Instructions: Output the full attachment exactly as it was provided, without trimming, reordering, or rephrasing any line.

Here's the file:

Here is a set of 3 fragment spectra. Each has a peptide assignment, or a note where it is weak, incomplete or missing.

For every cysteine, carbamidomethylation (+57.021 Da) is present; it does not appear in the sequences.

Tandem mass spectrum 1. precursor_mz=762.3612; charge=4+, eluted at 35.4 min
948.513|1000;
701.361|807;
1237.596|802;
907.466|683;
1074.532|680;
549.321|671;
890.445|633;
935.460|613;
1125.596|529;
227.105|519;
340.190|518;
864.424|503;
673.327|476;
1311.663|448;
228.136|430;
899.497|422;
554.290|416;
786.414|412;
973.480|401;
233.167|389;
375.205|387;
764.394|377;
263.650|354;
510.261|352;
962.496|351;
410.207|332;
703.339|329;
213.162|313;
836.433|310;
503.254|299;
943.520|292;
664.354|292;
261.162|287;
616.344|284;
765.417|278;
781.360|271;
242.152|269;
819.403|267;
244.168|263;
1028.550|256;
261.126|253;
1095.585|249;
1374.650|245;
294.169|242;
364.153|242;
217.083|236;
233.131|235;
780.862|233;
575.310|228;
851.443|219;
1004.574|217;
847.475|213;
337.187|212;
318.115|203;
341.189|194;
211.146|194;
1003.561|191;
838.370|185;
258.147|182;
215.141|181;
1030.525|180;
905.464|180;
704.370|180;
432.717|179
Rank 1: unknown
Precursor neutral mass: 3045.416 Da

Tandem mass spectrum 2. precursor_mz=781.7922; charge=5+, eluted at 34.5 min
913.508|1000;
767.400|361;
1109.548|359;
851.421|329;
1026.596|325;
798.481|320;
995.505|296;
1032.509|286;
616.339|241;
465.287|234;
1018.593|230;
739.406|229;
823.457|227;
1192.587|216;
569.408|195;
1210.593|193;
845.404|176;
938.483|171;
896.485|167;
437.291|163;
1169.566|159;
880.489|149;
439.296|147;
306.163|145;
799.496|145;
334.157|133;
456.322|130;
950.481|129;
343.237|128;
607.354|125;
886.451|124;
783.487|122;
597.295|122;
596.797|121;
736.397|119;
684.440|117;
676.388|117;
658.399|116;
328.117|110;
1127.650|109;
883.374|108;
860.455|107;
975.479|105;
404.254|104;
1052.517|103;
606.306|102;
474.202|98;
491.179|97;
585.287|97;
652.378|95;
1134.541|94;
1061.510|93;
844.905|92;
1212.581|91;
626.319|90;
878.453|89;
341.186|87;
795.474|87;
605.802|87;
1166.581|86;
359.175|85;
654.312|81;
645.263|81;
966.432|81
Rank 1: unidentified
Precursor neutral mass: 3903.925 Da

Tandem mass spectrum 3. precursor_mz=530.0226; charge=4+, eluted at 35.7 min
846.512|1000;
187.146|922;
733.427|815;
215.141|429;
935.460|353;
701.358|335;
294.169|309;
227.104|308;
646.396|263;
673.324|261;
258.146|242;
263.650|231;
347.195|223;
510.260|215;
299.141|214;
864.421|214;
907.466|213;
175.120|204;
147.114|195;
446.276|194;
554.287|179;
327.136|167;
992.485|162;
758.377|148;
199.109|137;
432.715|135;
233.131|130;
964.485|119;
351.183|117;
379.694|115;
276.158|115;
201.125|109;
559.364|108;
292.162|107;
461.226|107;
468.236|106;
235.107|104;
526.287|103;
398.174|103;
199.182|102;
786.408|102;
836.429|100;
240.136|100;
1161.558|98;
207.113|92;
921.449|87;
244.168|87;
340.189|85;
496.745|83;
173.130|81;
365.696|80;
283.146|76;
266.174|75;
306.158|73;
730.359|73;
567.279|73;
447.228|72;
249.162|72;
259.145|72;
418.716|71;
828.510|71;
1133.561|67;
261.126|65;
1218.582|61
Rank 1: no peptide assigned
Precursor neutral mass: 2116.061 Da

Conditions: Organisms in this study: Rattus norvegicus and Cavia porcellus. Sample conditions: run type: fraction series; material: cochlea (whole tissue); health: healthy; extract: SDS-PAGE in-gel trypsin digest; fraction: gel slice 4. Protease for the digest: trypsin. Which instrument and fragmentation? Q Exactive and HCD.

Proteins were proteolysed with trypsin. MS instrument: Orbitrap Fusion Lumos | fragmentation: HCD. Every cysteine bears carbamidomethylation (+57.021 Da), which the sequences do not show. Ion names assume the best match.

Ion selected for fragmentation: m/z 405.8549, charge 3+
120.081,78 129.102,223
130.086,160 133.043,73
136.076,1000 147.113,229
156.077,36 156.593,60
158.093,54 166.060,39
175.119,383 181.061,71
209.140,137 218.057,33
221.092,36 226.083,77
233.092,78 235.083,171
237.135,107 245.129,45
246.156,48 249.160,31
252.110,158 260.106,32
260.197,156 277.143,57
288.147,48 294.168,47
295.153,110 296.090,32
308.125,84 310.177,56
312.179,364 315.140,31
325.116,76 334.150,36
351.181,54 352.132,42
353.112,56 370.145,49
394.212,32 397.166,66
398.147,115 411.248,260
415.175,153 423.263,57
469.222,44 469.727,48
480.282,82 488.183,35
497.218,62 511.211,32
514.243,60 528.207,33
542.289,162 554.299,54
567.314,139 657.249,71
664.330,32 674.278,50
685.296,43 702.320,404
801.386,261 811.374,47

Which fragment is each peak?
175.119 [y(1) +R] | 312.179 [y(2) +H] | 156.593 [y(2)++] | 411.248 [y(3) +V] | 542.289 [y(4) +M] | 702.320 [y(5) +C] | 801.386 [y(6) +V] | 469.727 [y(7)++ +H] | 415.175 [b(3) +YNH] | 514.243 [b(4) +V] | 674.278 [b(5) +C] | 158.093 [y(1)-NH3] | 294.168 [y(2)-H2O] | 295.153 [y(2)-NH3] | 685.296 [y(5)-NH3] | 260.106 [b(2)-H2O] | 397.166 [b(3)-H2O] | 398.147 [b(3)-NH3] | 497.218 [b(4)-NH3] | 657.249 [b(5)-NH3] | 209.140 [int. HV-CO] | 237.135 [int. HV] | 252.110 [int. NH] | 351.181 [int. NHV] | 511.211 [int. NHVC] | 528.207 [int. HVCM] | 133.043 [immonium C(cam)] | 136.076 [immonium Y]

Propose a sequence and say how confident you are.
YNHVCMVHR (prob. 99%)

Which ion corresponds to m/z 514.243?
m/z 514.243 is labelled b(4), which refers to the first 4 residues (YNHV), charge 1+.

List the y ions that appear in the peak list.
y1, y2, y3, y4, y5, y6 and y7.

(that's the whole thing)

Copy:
Here is a set of 3 fragment spectra. Each has a peptide assignment, or a note where it is weak, incomplete or missing.

For every cysteine, carbamidomethylation (+57.021 Da) is present; it does not appear in the sequences.

Tandem mass spectrum 1. precursor_mz=762.3612; charge=4+, eluted at 35.4 min
948.513|1000;
701.361|807;
1237.596|802;
907.466|683;
1074.532|680;
549.321|671;
890.445|633;
935.460|613;
1125.596|529;
227.105|519;
340.190|518;
864.424|503;
673.327|476;
1311.663|448;
228.136|430;
899.497|422;
554.290|416;
786.414|412;
973.480|401;
233.167|389;
375.205|387;
764.394|377;
263.650|354;
510.261|352;
962.496|351;
410.207|332;
703.339|329;
213.162|313;
836.433|310;
503.254|299;
943.520|292;
664.354|292;
261.162|287;
616.344|284;
765.417|278;
781.360|271;
242.152|269;
819.403|267;
244.168|263;
1028.550|256;
261.126|253;
1095.585|249;
1374.650|245;
294.169|242;
364.153|242;
217.083|236;
233.131|235;
780.862|233;
575.310|228;
851.443|219;
1004.574|217;
847.475|213;
337.187|212;
318.115|203;
341.189|194;
211.146|194;
1003.561|191;
838.370|185;
258.147|182;
215.141|181;
1030.525|180;
905.464|180;
704.370|180;
432.717|179
Rank 1: unknown
Precursor neutral mass: 3045.416 Da

Tandem mass spectrum 2. precursor_mz=781.7922; charge=5+, eluted at 34.5 min
913.508|1000;
767.400|361;
1109.548|359;
851.421|329;
1026.596|325;
798.481|320;
995.505|296;
1032.509|286;
616.339|241;
465.287|234;
1018.593|230;
739.406|229;
823.457|227;
1192.587|216;
569.408|195;
1210.593|193;
845.404|176;
938.483|171;
896.485|167;
437.291|163;
1169.566|159;
880.489|149;
439.296|147;
306.163|145;
799.496|145;
334.157|133;
456.322|130;
950.481|129;
343.237|128;
607.354|125;
886.451|124;
783.487|122;
597.295|122;
596.797|121;
736.397|119;
684.440|117;
676.388|117;
658.399|116;
328.117|110;
1127.650|109;
883.374|108;
860.455|107;
975.479|105;
404.254|104;
1052.517|103;
606.306|102;
474.202|98;
491.179|97;
585.287|97;
652.378|95;
1134.541|94;
1061.510|93;
844.905|92;
1212.581|91;
626.319|90;
878.453|89;
341.186|87;
795.474|87;
605.802|87;
1166.581|86;
359.175|85;
654.312|81;
645.263|81;
966.432|81
Rank 1: unidentified
Precursor neutral mass: 3903.925 Da

Tandem mass spectrum 3. precursor_mz=530.0226; charge=4+, eluted at 35.7 min
846.512|1000;
187.146|922;
733.427|815;
215.141|429;
935.460|353;
701.358|335;
294.169|309;
227.104|308;
646.396|263;
673.324|261;
258.146|242;
263.650|231;
347.195|223;
510.260|215;
299.141|214;
864.421|214;
907.466|213;
175.120|204;
147.114|195;
446.276|194;
554.287|179;
327.136|167;
992.485|162;
758.377|148;
199.109|137;
432.715|135;
233.131|130;
964.485|119;
351.183|117;
379.694|115;
276.158|115;
201.125|109;
559.364|108;
292.162|107;
461.226|107;
468.236|106;
235.107|104;
526.287|103;
398.174|103;
199.182|102;
786.408|102;
836.429|100;
240.136|100;
1161.558|98;
207.113|92;
921.449|87;
244.168|87;
340.189|85;
496.745|83;
173.130|81;
365.696|80;
283.146|76;
266.174|75;
306.158|73;
730.359|73;
567.279|73;
447.228|72;
249.162|72;
259.145|72;
418.716|71;
828.510|71;
1133.561|67;
261.126|65;
1218.582|61
Rank 1: no peptide assigned
Precursor neutral mass: 2116.061 Da

Conditions: Organisms in this study: Rattus norvegicus and Cavia porcellus. Sample conditions: run type: fraction series; material: cochlea (whole tissue); health: healthy; extract: SDS-PAGE in-gel trypsin digest; fraction: gel slice 4. Protease for the digest: trypsin. Which instrument and fragmentation? Q Exactive and HCD.

Proteins were proteolysed with trypsin. MS instrument: Orbitrap Fusion Lumos | fragmentation: HCD. Every cysteine bears carbamidomethylation (+57.021 Da), which the sequences do not show. Ion names assume the best match.

Ion selected for fragmentation: m/z 405.8549, charge 3+
120.081,78 129.102,223
130.086,160 133.043,73
136.076,1000 147.113,229
156.077,36 156.593,60
158.093,54 166.060,39
175.119,383 181.061,71
209.140,137 218.057,33
221.092,36 226.083,77
233.092,78 235.083,171
237.135,107 245.129,45
246.156,48 249.160,31
252.110,158 260.106,32
260.197,156 277.143,57
288.147,48 294.168,47
295.153,110 296.090,32
308.125,84 310.177,56
312.179,364 315.140,31
325.116,76 334.150,36
351.181,54 352.132,42
353.112,56 370.145,49
394.212,32 397.166,66
398.147,115 411.248,260
415.175,153 423.263,57
469.222,44 469.727,48
480.282,82 488.183,35
497.218,62 511.211,32
514.243,60 528.207,33
542.289,162 554.299,54
567.314,139 657.249,71
664.330,32 674.278,50
685.296,43 702.320,404
801.386,261 811.374,47

Which fragment is each peak?
175.119 [y(1) +R] | 312.179 [y(2) +H] | 156.593 [y(2)++] | 411.248 [y(3) +V] | 542.289 [y(4) +M] | 702.320 [y(5) +C] | 801.386 [y(6) +V] | 469.727 [y(7)++ +H] | 415.175 [b(3) +YNH] | 514.243 [b(4) +V] | 674.278 [b(5) +C] | 158.093 [y(1)-NH3] | 294.168 [y(2)-H2O] | 295.153 [y(2)-NH3] | 685.296 [y(5)-NH3] | 260.106 [b(2)-H2O] | 397.166 [b(3)-H2O] | 398.147 [b(3)-NH3] | 497.218 [b(4)-NH3] | 657.249 [b(5)-NH3] | 209.140 [int. HV-CO] | 237.135 [int. HV] | 252.110 [int. NH] | 351.181 [int. NHV] | 511.211 [int. NHVC] | 528.207 [int. HVCM] | 133.043 [immonium C(cam)] | 136.076 [immonium Y]

Propose a sequence and say how confident you are.
YNHVCMVHR (prob. 99%)

Which ion corresponds to m/z 514.243?
m/z 514.243 is labelled b(4), which refers to the first 4 residues (YNHV), charge 1+.

List the y ions that appear in the peak list.
y1, y2, y3, y4, y5, y6 and y7.